I’ve been reading the blogs of other folks who suffer from bipolar, which is very helpful, because I see that I’m not alone with this buggering illness. We share many of the same symptoms: constant anxiety, chronic dread, delusions, insomnia, paranoia, suicidal tendencies, amazing spurts of creativity, the ability to feel life much more deeply than you do, and a full grasp of horror. When we get happy, it becomes a mental orgasm that doesn’t end.
(Don’t think that last one is any fun. How would you feel, if you underwent an unrelenting, five-day orgasm?)
It’s good for me to read my fellow bipolar kins’ blogs. It shows me that we all have one big thing in common: our lives are a constant scream. Many of us have turned to blogging in order to 1. Share with others what it means to suffer a mental illness, 2. Break the stigma around mental illness, and 3. Howl.
We’re always looking for ways to survive. Writing about it is as necessary to me as my meds. I see this in the others’ blogs. We’re writing to you; we’re writing to ourselves; we want you to understand, knowing that you never really will, that you are trapped in your own concept of homeostasis (maybe you’ve talked yourself into believing you’re stable; we all have our delusions); and we write because it is a type of scream.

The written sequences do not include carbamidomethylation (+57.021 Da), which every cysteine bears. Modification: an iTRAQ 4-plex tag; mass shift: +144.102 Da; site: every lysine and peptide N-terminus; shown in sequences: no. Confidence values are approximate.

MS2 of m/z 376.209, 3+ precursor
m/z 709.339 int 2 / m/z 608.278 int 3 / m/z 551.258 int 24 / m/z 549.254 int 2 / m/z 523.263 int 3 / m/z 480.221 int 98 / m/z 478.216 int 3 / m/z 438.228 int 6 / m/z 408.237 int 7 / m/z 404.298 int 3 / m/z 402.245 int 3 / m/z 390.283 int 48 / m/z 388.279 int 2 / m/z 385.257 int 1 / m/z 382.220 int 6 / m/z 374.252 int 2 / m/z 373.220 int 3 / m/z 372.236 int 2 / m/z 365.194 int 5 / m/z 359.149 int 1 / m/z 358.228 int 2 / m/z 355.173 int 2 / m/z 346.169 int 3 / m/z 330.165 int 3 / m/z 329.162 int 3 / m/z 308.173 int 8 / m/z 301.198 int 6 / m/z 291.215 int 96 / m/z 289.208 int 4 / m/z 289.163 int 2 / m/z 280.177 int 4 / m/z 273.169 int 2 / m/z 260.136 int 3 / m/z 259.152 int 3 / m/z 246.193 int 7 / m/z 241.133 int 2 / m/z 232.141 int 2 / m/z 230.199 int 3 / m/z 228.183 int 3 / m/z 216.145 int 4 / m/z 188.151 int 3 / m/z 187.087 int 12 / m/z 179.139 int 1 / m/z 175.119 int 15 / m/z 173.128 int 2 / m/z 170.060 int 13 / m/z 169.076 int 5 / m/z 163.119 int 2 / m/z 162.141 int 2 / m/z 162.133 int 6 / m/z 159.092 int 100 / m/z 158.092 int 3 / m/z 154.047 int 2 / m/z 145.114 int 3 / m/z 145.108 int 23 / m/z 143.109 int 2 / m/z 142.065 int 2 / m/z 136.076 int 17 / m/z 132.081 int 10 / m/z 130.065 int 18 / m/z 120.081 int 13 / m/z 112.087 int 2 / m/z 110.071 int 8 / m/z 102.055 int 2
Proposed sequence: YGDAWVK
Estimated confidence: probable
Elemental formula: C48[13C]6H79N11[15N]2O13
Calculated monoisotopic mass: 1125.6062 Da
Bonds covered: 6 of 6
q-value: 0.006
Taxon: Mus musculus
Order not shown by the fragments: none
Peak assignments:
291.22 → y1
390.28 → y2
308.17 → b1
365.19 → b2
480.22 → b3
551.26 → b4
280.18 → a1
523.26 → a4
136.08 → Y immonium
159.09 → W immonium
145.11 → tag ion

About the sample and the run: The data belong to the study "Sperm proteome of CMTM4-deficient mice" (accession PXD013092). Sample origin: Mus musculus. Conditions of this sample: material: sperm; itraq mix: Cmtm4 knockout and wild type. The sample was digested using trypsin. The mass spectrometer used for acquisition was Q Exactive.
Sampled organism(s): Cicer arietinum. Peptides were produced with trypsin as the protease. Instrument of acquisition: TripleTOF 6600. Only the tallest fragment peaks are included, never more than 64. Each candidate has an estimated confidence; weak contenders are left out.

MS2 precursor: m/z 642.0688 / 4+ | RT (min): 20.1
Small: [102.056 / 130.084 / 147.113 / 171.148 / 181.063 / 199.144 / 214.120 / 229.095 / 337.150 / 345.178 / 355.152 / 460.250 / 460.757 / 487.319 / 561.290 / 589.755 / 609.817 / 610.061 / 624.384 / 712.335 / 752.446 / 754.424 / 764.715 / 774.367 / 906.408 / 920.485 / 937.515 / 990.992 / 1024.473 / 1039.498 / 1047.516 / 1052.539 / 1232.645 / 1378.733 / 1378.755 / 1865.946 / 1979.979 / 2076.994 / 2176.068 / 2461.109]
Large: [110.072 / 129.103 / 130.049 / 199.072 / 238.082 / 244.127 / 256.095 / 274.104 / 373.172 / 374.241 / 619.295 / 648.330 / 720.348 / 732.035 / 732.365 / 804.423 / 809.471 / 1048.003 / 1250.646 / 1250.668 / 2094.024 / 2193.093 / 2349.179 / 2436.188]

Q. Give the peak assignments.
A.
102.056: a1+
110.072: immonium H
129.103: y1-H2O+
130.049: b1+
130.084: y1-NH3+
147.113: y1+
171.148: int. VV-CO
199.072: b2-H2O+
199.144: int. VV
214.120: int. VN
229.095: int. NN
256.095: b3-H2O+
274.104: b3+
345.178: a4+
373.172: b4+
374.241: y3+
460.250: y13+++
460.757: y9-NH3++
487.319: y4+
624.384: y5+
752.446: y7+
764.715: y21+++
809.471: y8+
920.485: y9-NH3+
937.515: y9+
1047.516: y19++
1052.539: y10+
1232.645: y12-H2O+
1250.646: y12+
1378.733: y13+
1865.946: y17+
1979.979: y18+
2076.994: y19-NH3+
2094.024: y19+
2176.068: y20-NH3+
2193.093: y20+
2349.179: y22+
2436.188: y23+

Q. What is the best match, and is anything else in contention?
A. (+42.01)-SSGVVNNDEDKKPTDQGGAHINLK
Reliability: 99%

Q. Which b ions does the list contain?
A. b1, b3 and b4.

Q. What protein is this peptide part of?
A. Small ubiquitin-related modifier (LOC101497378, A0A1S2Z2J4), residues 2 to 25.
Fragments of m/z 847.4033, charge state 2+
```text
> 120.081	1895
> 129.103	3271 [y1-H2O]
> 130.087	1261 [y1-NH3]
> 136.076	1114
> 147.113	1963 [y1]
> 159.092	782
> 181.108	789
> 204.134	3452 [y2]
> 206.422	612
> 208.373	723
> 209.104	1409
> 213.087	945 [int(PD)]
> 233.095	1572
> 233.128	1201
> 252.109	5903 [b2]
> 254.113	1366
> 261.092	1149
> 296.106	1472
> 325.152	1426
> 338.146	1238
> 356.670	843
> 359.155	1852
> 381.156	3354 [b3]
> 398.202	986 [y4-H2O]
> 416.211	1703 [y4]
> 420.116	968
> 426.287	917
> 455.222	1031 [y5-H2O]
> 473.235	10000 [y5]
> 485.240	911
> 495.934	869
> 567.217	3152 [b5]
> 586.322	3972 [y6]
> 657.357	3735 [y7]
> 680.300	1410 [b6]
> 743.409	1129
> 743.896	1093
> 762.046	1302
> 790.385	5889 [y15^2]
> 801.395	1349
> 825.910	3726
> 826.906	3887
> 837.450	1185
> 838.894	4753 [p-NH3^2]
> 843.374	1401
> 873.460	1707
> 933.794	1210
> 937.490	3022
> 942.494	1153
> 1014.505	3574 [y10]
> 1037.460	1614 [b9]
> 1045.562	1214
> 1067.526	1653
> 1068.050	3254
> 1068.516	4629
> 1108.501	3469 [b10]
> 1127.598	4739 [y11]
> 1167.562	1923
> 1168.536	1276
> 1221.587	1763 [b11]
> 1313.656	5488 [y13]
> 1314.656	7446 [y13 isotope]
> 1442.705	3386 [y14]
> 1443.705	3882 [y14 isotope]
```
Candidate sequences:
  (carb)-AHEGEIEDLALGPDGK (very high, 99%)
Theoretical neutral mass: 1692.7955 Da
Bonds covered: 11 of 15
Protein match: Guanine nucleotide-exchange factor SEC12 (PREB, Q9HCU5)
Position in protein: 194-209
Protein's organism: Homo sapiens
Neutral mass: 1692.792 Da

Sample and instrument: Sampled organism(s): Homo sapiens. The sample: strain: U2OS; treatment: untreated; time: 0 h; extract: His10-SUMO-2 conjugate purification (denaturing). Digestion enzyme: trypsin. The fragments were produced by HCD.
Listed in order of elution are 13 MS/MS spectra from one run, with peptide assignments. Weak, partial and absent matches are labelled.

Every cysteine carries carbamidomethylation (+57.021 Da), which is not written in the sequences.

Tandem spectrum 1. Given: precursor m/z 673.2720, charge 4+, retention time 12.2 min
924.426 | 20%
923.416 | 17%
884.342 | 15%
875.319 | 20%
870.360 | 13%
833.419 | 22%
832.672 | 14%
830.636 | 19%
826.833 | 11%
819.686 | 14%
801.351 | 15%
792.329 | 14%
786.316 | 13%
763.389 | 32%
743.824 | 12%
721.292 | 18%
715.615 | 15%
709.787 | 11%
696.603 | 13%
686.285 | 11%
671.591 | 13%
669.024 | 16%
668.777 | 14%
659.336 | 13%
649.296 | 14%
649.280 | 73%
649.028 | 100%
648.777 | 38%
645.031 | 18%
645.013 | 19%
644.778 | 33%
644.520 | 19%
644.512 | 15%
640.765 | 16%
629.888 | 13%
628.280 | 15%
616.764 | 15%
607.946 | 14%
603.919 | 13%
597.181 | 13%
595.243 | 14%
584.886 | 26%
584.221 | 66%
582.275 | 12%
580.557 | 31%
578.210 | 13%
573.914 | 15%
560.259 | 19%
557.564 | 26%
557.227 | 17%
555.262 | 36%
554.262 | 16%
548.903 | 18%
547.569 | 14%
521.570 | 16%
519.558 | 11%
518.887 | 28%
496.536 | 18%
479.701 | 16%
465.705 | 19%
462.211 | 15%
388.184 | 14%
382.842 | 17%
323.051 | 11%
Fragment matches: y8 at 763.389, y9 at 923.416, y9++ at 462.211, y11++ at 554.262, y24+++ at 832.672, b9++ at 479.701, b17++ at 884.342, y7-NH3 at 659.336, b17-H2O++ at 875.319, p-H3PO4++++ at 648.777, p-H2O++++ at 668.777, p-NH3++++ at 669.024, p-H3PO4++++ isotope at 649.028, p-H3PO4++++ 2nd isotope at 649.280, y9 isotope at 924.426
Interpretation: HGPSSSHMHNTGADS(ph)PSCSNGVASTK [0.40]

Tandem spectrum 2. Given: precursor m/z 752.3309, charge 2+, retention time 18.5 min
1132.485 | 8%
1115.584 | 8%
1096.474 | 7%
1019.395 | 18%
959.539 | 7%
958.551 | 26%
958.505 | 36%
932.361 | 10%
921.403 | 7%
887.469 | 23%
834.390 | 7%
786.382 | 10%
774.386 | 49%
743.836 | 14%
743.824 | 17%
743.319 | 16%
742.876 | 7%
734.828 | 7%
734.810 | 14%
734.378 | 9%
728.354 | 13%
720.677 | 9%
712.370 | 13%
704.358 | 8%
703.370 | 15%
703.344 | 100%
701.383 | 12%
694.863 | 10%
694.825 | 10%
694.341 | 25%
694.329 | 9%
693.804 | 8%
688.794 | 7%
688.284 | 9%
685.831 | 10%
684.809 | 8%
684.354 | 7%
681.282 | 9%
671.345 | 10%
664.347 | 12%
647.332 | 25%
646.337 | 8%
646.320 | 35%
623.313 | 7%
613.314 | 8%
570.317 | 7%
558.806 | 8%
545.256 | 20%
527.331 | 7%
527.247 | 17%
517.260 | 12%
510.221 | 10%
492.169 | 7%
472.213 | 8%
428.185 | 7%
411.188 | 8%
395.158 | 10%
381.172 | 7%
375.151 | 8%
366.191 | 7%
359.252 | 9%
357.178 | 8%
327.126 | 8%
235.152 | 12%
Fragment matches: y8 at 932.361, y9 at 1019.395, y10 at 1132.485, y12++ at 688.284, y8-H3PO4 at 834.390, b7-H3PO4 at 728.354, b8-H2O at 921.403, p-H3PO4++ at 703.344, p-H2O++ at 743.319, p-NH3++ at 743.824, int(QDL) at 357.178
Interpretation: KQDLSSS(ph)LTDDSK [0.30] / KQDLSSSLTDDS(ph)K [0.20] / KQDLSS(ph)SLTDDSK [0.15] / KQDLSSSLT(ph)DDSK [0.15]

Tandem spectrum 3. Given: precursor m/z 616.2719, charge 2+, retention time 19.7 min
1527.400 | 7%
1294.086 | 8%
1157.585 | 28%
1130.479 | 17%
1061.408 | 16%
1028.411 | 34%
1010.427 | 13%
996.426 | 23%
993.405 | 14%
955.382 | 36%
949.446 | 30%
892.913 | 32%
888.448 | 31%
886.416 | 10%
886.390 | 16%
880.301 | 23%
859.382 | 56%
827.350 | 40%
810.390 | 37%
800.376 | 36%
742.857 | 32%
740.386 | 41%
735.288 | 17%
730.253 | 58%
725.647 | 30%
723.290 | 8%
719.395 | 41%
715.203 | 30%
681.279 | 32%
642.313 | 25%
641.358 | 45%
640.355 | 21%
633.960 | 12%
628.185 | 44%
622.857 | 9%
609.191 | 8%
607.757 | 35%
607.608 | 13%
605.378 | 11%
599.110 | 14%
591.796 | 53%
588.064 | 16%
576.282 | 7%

We look for hope, though I don’t use that word much anymore. I’m not sure what hope is. I’m fifty-six. After living in a constant state of jagged, emotion flux since 1978 (when the illness first took me), I’m better off recognizing how dangerous this goddamn illness is. It’s a killer, like cancer. Some don’t like that simile, but it’s usually because they believe we can control our illness if we just work harder at it. I can’t stand those people. I have no time for them. Because I have a limited time.
Manic depression is as much a physical as it is a mental illness. It is so mean on the mind that, as we age, the brain shrinks. The telomere–the caps at the end of each strand of DNA that protect our chromosomes, like the plastic tips at the end of shoelaces—disintegrate at an alarmingly fast rate in our heads. It’s one reason why we die between eleven and twenty years earlier than the average U.S. life span.
Is this all bad news? Of course it is. And those who are blogging are wrestling with all this. The wrestling itself just might be a part of—not our healing; there is no cure for bipolar—our survival and, hopefully, the source of our joys. And we deserve a little joy.